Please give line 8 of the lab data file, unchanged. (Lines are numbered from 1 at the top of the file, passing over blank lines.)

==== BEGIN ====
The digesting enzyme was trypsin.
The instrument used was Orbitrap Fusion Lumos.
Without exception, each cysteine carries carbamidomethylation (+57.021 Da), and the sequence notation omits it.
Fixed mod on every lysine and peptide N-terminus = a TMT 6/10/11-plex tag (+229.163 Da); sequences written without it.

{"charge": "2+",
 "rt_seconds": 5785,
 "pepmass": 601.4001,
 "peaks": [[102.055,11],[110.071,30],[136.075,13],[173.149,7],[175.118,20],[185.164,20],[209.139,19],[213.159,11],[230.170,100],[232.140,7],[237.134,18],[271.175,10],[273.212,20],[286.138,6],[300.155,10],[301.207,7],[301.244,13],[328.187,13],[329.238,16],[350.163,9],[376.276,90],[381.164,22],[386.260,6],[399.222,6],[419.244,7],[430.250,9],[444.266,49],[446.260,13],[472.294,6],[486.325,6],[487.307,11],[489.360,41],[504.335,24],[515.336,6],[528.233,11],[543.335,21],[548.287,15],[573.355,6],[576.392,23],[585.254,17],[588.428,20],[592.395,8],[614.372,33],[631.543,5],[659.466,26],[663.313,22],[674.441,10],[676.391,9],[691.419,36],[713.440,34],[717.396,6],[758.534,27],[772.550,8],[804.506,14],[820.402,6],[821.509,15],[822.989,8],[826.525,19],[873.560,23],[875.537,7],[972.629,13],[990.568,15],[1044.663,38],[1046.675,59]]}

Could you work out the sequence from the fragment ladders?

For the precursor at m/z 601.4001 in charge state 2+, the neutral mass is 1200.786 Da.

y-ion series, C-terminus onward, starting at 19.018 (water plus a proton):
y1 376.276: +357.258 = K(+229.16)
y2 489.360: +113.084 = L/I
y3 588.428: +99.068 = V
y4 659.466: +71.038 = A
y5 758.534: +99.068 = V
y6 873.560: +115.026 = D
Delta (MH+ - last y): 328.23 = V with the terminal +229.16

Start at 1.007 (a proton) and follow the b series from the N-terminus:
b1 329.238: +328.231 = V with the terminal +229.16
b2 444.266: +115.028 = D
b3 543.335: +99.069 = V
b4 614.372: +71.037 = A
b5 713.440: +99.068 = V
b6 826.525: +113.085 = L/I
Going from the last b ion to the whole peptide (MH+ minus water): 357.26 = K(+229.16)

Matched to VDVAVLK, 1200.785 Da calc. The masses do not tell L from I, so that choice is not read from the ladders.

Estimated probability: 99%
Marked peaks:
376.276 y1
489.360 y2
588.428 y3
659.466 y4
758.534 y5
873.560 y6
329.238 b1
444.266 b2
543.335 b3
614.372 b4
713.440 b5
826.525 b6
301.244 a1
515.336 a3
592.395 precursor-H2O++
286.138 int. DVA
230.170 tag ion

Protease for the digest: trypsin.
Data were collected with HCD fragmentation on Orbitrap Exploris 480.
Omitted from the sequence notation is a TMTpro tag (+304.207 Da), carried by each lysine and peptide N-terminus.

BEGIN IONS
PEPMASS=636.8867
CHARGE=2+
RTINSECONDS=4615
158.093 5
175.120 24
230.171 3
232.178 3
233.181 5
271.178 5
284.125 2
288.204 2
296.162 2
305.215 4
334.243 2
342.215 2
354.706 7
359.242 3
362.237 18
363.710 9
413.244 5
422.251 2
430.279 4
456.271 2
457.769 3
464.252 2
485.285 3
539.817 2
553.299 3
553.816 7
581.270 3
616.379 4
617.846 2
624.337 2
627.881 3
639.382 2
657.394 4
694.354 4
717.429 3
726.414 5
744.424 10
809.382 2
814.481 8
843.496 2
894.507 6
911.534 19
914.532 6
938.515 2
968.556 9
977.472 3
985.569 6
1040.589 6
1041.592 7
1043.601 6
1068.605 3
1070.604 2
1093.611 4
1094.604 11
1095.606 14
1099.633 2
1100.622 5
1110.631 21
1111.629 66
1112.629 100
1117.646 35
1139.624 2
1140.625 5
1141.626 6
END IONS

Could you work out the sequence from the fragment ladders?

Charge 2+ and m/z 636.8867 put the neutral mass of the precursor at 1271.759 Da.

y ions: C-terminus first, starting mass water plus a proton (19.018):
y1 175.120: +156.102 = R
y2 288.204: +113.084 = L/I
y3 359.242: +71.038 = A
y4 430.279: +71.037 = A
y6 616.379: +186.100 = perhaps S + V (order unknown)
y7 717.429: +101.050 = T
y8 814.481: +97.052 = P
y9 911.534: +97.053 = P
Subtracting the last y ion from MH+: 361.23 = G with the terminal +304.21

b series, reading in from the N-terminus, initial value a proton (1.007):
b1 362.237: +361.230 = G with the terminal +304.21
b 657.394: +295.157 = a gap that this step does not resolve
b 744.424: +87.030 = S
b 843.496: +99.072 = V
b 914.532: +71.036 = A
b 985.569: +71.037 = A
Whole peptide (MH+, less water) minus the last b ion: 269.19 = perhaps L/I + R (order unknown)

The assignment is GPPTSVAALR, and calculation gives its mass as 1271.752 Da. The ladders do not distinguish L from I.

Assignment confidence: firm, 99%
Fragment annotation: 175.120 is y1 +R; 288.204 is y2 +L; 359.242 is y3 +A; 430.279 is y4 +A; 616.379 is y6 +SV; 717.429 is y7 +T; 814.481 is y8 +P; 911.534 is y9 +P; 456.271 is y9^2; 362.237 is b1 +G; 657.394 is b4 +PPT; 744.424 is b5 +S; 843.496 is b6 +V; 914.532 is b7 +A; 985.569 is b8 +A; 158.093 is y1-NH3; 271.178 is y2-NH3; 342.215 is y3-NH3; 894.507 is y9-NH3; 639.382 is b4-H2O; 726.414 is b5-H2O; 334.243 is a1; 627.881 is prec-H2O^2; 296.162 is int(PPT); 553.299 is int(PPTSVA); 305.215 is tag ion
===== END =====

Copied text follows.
 "peaks": [[102.055,11],[110.071,30],[136.075,13],[173.149,7],[175.118,20],[185.164,20],[209.139,19],[213.159,11],[230.170,100],[232.140,7],[237.134,18],[271.175,10],[273.212,20],[286.138,6],[300.155,10],[301.207,7],[301.244,13],[328.187,13],[329.238,16],[350.163,9],[376.276,90],[381.164,22],[386.260,6],[399.222,6],[419.244,7],[430.250,9],[444.266,49],[446.260,13],[472.294,6],[486.325,6],[487.307,11],[489.360,41],[504.335,24],[515.336,6],[528.233,11],[543.335,21],[548.287,15],[573.355,6],[576.392,23],[585.254,17],[588.428,20],[592.395,8],[614.372,33],[631.543,5],[659.466,26],[663.313,22],[674.441,10],[676.391,9],[691.419,36],[713.440,34],[717.396,6],[758.534,27],[772.550,8],[804.506,14],[820.402,6],[821.509,15],[822.989,8],[826.525,19],[873.560,23],[875.537,7],[972.629,13],[990.568,15],[1044.663,38],[1046.675,59]]}